Sandals for winter

Rochelle vanderHelm —Staff Writer 

Even during their unfortunate and brief periods of vacation from the mainstream fashion culture, the Birkenstock lingers in the minds and hearts of fanatics. That sense of home when you finally step back into a good vintage is comparable only to the laundry that only Momma can make smell that way. We are currently moving into another such relapse. Whether due to changing weather or public opinion, fashion’s favorite ugly shoe is just ugly for now, but I will fight for the Birkenstock until the kids come home again. 

I give you the unrealized potential of Birks-n-socks, the Birkenstock’s close cousin and an untapped source for winter shoes. 

Midwesterners are good at being cold. They understand the necessity of dry feet. However, they fall just sort of understanding the truth behind truly dry feet. They bind up their toes and ankles in 3 pounds worth of rubber and insulation in the hopes of maintaining a reasonable body temperature. With those two stiff burrito feet they stomp around with no hope of mobility or comfort. Despite every measure, those poor stifled feet are still soggy by the end of the day, whether from external or internal sources. 

Hear me out. Perhaps the goal is not to keep dry but to return to dryness. Take it from the beach bums; wet feet are uncool. Sandals are the solution. It sounds counterintuitive, I know, but what dries out faster than any other shoe? Sandals. What item may be worn on the feet to maintain warmth? Socks. Birks-n-socks are the best of both worlds. The socks keep one’s feet warm during the walk outside, and in the event of sidewalk drippies, the Birks allow for rapid drying once inside.

This brings us to a second issue. Midwesterners are not opposed to the overuse of central heating systems. Moving about on a college campus becomes an exercise in undressing and redressing. All outer layers must be jettisoned within minutes of entering a building to avoid high-fever temperatures. Haven’t we all shown up to class swimming in steamy layers when that button just wouldn’t come undone in your hysterical late-for-class dash? A pair of Birkenstocks might have saved you from the volcanic inside air. At least you wouldn’t have had sweaty feet if you ditched those horrible straight-jacket shoes.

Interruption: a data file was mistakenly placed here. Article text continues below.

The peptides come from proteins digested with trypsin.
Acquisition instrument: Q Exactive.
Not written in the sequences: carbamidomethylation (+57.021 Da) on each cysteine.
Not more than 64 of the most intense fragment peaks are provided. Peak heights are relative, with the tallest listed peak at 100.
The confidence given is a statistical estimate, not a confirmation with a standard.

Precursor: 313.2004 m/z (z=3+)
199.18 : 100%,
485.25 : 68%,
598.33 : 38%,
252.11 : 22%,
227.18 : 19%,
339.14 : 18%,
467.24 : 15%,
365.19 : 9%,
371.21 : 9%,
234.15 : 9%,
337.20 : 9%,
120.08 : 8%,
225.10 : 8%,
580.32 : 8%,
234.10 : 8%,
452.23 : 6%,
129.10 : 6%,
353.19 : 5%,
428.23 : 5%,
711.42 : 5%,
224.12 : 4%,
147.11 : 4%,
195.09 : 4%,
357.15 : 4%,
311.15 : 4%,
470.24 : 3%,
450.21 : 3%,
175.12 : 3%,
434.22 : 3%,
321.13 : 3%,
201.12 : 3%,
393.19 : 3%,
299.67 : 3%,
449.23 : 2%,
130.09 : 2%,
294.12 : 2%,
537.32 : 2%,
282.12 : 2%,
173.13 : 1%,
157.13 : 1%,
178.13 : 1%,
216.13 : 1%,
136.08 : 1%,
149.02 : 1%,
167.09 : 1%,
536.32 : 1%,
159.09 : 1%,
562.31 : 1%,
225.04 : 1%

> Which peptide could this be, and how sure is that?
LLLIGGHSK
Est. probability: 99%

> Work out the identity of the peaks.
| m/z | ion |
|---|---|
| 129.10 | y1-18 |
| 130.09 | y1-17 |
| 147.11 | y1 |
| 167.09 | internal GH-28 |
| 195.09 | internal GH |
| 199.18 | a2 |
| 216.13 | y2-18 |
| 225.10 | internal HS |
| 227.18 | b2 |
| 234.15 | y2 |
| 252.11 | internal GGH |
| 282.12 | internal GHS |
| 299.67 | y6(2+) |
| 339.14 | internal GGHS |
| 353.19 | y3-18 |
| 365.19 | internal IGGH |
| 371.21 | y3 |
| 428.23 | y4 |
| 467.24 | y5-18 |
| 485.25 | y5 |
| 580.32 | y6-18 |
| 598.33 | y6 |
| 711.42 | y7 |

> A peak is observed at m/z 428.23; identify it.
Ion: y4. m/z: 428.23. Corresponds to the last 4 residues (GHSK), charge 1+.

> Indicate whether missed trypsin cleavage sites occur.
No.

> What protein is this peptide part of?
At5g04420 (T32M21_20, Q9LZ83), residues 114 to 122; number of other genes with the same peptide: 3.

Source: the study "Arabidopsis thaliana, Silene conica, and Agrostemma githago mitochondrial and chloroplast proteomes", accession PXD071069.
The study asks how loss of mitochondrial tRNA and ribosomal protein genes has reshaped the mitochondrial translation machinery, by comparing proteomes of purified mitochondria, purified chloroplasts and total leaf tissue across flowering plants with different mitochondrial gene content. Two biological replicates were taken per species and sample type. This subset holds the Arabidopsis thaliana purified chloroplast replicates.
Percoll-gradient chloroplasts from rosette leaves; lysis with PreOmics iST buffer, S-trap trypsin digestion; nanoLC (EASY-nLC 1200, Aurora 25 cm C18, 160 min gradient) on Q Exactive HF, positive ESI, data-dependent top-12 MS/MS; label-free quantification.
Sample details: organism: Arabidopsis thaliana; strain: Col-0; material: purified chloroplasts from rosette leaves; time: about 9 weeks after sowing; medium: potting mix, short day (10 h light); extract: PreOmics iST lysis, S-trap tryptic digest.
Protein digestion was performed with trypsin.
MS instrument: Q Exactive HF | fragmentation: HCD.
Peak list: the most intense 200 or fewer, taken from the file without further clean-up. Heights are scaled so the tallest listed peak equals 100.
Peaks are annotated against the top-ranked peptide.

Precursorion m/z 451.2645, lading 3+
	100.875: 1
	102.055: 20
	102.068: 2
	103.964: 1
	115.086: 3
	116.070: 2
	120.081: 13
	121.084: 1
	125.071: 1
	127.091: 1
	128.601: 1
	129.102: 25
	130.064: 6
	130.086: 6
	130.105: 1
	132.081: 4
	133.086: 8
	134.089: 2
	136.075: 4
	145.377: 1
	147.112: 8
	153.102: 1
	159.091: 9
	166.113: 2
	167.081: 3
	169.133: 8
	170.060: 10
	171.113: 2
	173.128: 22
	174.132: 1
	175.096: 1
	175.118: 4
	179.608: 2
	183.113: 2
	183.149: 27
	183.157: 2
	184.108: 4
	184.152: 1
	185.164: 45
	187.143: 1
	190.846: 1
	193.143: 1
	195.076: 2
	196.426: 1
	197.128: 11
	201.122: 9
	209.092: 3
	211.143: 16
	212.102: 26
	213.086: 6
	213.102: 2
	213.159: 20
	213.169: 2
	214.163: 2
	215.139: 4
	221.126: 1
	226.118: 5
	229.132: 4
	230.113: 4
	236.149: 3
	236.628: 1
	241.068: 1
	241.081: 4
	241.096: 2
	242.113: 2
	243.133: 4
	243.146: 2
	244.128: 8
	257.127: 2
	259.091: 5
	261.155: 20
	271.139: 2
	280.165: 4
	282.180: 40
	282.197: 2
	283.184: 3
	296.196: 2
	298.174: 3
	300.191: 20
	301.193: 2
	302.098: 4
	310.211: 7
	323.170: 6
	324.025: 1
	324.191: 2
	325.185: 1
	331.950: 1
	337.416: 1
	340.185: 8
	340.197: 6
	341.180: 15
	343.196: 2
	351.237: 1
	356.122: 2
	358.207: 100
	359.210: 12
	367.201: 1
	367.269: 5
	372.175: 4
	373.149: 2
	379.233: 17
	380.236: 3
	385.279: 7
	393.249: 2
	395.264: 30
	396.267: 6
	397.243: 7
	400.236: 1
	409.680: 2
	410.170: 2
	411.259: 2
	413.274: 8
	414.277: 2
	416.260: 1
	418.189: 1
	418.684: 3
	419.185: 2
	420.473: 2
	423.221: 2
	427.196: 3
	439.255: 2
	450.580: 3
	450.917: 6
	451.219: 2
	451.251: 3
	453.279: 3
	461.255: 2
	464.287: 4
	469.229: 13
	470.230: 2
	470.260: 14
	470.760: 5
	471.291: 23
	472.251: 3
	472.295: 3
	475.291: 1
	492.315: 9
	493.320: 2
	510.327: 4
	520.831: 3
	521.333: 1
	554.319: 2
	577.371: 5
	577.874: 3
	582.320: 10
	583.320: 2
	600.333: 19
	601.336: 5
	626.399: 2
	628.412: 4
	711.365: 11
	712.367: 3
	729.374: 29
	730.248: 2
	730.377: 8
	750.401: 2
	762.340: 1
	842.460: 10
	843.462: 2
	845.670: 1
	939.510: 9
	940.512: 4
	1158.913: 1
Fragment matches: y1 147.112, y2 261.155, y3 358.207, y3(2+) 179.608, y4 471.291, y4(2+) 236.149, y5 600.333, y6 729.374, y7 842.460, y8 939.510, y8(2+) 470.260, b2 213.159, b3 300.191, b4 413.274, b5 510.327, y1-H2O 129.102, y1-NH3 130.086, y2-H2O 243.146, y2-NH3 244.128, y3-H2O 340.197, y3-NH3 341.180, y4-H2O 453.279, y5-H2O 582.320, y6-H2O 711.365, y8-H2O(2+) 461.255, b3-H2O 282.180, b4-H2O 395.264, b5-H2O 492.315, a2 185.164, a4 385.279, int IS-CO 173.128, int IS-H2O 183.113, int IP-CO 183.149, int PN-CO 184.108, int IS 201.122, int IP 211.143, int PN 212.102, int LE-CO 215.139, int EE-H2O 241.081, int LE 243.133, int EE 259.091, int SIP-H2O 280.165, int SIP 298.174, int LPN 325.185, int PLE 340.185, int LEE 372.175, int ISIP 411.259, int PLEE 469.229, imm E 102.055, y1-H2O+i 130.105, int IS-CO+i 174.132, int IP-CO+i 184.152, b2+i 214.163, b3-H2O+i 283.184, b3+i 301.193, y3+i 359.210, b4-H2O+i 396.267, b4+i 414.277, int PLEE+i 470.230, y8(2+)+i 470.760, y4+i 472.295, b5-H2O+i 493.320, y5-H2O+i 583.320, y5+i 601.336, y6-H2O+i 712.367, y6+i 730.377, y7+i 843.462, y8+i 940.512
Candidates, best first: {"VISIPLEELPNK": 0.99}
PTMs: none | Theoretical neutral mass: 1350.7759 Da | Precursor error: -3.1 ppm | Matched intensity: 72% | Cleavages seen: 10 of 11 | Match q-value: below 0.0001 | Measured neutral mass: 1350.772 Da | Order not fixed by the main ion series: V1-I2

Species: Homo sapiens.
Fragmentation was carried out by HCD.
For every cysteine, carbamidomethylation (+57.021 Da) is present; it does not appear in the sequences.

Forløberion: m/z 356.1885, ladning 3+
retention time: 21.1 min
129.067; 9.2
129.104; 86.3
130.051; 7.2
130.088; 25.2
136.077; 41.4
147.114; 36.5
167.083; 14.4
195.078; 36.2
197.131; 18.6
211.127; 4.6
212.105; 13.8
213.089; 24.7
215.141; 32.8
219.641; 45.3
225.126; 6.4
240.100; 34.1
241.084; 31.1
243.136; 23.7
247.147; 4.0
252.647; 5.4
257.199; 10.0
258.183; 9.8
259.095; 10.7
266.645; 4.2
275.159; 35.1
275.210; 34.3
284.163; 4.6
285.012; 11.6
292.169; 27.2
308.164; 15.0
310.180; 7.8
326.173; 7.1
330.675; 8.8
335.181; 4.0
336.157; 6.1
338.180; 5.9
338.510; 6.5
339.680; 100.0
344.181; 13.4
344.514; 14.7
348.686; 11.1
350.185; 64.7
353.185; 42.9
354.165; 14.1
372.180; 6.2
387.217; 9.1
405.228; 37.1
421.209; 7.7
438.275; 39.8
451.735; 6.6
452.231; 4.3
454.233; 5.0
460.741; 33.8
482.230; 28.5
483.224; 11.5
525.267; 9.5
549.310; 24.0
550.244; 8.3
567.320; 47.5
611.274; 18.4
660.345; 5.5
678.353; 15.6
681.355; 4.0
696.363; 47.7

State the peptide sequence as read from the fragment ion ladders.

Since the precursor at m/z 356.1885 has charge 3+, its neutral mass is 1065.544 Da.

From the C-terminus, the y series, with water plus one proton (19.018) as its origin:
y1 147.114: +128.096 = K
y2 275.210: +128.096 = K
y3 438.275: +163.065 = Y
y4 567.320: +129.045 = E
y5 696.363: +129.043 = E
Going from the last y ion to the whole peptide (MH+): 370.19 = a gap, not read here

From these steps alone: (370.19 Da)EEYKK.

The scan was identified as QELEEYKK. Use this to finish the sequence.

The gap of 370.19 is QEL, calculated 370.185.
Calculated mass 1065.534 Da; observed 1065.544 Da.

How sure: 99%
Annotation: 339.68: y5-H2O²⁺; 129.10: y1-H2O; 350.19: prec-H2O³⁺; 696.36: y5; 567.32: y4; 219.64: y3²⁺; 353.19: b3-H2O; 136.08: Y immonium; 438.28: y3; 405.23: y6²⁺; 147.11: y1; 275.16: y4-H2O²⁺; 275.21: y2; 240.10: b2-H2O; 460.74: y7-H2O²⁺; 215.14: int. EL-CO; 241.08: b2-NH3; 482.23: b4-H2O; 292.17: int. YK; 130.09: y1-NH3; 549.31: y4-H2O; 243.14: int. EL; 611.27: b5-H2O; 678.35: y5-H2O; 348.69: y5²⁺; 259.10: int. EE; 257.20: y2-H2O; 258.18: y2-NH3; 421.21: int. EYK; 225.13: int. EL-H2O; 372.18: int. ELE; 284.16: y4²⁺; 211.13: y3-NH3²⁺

I have spent two straight winters in Iowa, and I wore Birks-n-socks every day to class. Blame it on the California in me, but there is something superior about being able to kick off your shoes under the desk and wiggle your toes. Birks-n-socks are snowshoes, rain shoes, and play shoes. Maybe it is my conceit. My roommates say, “Rochelle just wants to feel special,” but sandals are winter shoes, too. And it isn’t just because back home winter boots are a waste of money. I am triggering a Birkenstocks revival on this campus. Seriously, if you doubt my testimony, put Birks-n-socks on trial this winter. It isn’t like I’m asking you to go barefoot, but maybe that’s worth a try, too.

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